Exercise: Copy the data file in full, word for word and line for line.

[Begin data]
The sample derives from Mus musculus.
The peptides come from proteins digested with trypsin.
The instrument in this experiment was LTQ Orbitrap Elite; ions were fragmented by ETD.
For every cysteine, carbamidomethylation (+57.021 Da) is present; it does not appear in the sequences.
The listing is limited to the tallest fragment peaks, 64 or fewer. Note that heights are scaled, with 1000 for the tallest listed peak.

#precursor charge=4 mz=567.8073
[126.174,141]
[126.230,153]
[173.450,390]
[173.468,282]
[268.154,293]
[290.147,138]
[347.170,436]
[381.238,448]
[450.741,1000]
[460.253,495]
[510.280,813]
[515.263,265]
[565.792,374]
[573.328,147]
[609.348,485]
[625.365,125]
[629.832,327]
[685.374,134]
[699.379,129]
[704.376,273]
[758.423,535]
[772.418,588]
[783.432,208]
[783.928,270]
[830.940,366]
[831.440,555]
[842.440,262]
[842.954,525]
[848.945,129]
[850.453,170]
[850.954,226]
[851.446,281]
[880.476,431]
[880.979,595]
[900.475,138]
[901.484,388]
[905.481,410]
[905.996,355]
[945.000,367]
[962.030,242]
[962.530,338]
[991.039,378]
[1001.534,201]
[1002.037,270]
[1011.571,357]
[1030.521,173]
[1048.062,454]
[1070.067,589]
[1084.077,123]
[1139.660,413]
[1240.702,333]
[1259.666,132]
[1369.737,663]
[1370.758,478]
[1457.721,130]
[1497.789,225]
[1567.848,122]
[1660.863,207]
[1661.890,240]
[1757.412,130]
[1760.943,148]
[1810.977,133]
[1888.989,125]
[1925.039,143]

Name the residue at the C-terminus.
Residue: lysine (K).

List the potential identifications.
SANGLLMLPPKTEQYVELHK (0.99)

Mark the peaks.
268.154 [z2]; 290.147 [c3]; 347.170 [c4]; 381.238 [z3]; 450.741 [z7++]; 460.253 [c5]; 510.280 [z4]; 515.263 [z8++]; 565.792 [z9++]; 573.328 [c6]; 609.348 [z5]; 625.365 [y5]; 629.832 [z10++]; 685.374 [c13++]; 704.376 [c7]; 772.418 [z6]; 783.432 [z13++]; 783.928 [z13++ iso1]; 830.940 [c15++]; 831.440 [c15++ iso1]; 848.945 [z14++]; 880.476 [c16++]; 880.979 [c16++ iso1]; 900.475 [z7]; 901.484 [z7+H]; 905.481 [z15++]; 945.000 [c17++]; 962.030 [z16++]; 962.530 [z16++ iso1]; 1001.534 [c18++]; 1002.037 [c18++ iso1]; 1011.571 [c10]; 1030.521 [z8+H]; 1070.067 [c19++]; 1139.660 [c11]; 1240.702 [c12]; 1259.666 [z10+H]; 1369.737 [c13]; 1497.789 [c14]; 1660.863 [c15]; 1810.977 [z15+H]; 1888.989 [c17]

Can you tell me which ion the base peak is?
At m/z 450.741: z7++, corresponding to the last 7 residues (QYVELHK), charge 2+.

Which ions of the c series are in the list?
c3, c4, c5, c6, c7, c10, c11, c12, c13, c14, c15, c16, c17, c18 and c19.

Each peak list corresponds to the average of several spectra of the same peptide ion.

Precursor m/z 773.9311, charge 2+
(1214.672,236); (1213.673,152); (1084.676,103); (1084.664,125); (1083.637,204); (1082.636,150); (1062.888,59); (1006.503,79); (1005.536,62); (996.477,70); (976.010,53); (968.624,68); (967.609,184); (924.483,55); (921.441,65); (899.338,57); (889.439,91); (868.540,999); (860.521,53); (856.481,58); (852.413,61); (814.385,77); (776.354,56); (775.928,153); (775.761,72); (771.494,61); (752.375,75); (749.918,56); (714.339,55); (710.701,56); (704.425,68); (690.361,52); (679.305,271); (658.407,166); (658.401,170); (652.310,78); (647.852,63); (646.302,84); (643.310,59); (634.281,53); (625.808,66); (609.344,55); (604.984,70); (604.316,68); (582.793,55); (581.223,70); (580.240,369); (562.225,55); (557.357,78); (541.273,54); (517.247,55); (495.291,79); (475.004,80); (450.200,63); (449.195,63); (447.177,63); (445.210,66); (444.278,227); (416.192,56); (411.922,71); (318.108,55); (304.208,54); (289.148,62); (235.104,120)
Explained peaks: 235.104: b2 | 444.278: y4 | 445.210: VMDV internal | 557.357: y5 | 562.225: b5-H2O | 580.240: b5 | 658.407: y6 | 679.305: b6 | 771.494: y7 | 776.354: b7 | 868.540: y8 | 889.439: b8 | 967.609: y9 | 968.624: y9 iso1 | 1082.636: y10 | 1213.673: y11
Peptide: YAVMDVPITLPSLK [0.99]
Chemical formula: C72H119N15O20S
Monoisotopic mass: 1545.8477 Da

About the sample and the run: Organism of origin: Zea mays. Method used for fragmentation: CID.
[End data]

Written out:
The sample derives from Mus musculus.
The peptides come from proteins digested with trypsin.
The instrument in this experiment was LTQ Orbitrap Elite; ions were fragmented by ETD.
For every cysteine, carbamidomethylation (+57.021 Da) is present; it does not appear in the sequences.
The listing is limited to the tallest fragment peaks, 64 or fewer. Note that heights are scaled, with 1000 for the tallest listed peak.

#precursor charge=4 mz=567.8073
[126.174,141]
[126.230,153]
[173.450,390]
[173.468,282]
[268.154,293]
[290.147,138]
[347.170,436]
[381.238,448]
[450.741,1000]
[460.253,495]
[510.280,813]
[515.263,265]
[565.792,374]
[573.328,147]
[609.348,485]
[625.365,125]
[629.832,327]
[685.374,134]
[699.379,129]
[704.376,273]
[758.423,535]
[772.418,588]
[783.432,208]
[783.928,270]
[830.940,366]
[831.440,555]
[842.440,262]
[842.954,525]
[848.945,129]
[850.453,170]
[850.954,226]
[851.446,281]
[880.476,431]
[880.979,595]
[900.475,138]
[901.484,388]
[905.481,410]
[905.996,355]
[945.000,367]
[962.030,242]
[962.530,338]
[991.039,378]
[1001.534,201]
[1002.037,270]
[1011.571,357]
[1030.521,173]
[1048.062,454]
[1070.067,589]
[1084.077,123]
[1139.660,413]
[1240.702,333]
[1259.666,132]
[1369.737,663]
[1370.758,478]
[1457.721,130]
[1497.789,225]
[1567.848,122]
[1660.863,207]
[1661.890,240]
[1757.412,130]
[1760.943,148]
[1810.977,133]
[1888.989,125]
[1925.039,143]

Name the residue at the C-terminus.
Residue: lysine (K).

List the potential identifications.
SANGLLMLPPKTEQYVELHK (0.99)

Mark the peaks.
268.154 [z2]; 290.147 [c3]; 347.170 [c4]; 381.238 [z3]; 450.741 [z7++]; 460.253 [c5]; 510.280 [z4]; 515.263 [z8++]; 565.792 [z9++]; 573.328 [c6]; 609.348 [z5]; 625.365 [y5]; 629.832 [z10++]; 685.374 [c13++]; 704.376 [c7]; 772.418 [z6]; 783.432 [z13++]; 783.928 [z13++ iso1]; 830.940 [c15++]; 831.440 [c15++ iso1]; 848.945 [z14++]; 880.476 [c16++]; 880.979 [c16++ iso1]; 900.475 [z7]; 901.484 [z7+H]; 905.481 [z15++]; 945.000 [c17++]; 962.030 [z16++]; 962.530 [z16++ iso1]; 1001.534 [c18++]; 1002.037 [c18++ iso1]; 1011.571 [c10]; 1030.521 [z8+H]; 1070.067 [c19++]; 1139.660 [c11]; 1240.702 [c12]; 1259.666 [z10+H]; 1369.737 [c13]; 1497.789 [c14]; 1660.863 [c15]; 1810.977 [z15+H]; 1888.989 [c17]

Can you tell me which ion the base peak is?
At m/z 450.741: z7++, corresponding to the last 7 residues (QYVELHK), charge 2+.

Which ions of the c series are in the list?
c3, c4, c5, c6, c7, c10, c11, c12, c13, c14, c15, c16, c17, c18 and c19.

Each peak list corresponds to the average of several spectra of the same peptide ion.

Precursor m/z 773.9311, charge 2+
(1214.672,236); (1213.673,152); (1084.676,103); (1084.664,125); (1083.637,204); (1082.636,150); (1062.888,59); (1006.503,79); (1005.536,62); (996.477,70); (976.010,53); (968.624,68); (967.609,184); (924.483,55); (921.441,65); (899.338,57); (889.439,91); (868.540,999); (860.521,53); (856.481,58); (852.413,61); (814.385,77); (776.354,56); (775.928,153); (775.761,72); (771.494,61); (752.375,75); (749.918,56); (714.339,55); (710.701,56); (704.425,68); (690.361,52); (679.305,271); (658.407,166); (658.401,170); (652.310,78); (647.852,63); (646.302,84); (643.310,59); (634.281,53); (625.808,66); (609.344,55); (604.984,70); (604.316,68); (582.793,55); (581.223,70); (580.240,369); (562.225,55); (557.357,78); (541.273,54); (517.247,55); (495.291,79); (475.004,80); (450.200,63); (449.195,63); (447.177,63); (445.210,66); (444.278,227); (416.192,56); (411.922,71); (318.108,55); (304.208,54); (289.148,62); (235.104,120)
Explained peaks: 235.104: b2 | 444.278: y4 | 445.210: VMDV internal | 557.357: y5 | 562.225: b5-H2O | 580.240: b5 | 658.407: y6 | 679.305: b6 | 771.494: y7 | 776.354: b7 | 868.540: y8 | 889.439: b8 | 967.609: y9 | 968.624: y9 iso1 | 1082.636: y10 | 1213.673: y11
Peptide: YAVMDVPITLPSLK [0.99]
Chemical formula: C72H119N15O20S
Monoisotopic mass: 1545.8477 Da

About the sample and the run: Organism of origin: Zea mays. Method used for fragmentation: CID.